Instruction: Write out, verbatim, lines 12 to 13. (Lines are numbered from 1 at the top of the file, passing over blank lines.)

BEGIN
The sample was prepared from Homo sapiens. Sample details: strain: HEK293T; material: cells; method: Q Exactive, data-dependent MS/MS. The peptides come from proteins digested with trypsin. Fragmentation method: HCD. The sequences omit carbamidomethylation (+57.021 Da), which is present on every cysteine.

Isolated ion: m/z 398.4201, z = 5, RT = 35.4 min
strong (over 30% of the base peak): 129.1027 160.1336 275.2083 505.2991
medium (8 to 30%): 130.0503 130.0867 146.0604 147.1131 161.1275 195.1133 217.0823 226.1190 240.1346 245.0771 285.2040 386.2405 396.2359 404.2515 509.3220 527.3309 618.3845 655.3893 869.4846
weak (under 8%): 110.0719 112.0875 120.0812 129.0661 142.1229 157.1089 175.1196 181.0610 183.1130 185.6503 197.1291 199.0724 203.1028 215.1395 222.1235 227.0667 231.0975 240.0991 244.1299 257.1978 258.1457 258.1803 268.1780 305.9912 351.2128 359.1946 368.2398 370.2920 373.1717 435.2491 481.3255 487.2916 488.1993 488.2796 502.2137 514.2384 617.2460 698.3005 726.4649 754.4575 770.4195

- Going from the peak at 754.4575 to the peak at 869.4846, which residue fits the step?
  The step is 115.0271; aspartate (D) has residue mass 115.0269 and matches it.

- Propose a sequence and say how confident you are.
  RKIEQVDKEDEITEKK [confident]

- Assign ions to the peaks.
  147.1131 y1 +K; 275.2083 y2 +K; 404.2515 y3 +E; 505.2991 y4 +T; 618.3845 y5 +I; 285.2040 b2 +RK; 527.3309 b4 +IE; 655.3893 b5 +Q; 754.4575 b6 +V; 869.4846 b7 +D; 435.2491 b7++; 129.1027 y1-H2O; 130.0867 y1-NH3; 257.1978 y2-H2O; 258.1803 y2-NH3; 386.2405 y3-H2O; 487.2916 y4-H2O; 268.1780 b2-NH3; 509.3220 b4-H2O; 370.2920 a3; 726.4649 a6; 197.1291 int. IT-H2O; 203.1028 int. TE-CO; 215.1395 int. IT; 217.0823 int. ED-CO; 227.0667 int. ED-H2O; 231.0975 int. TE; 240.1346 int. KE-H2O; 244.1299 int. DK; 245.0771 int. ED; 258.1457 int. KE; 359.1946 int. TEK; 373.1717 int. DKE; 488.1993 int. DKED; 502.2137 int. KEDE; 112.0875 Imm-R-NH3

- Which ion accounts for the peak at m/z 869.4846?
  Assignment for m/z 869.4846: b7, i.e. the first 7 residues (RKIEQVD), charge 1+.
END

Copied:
- Which ion accounts for the peak at m/z 869.4846?
  Assignment for m/z 869.4846: b7, i.e. the first 7 residues (RKIEQVD), charge 1+.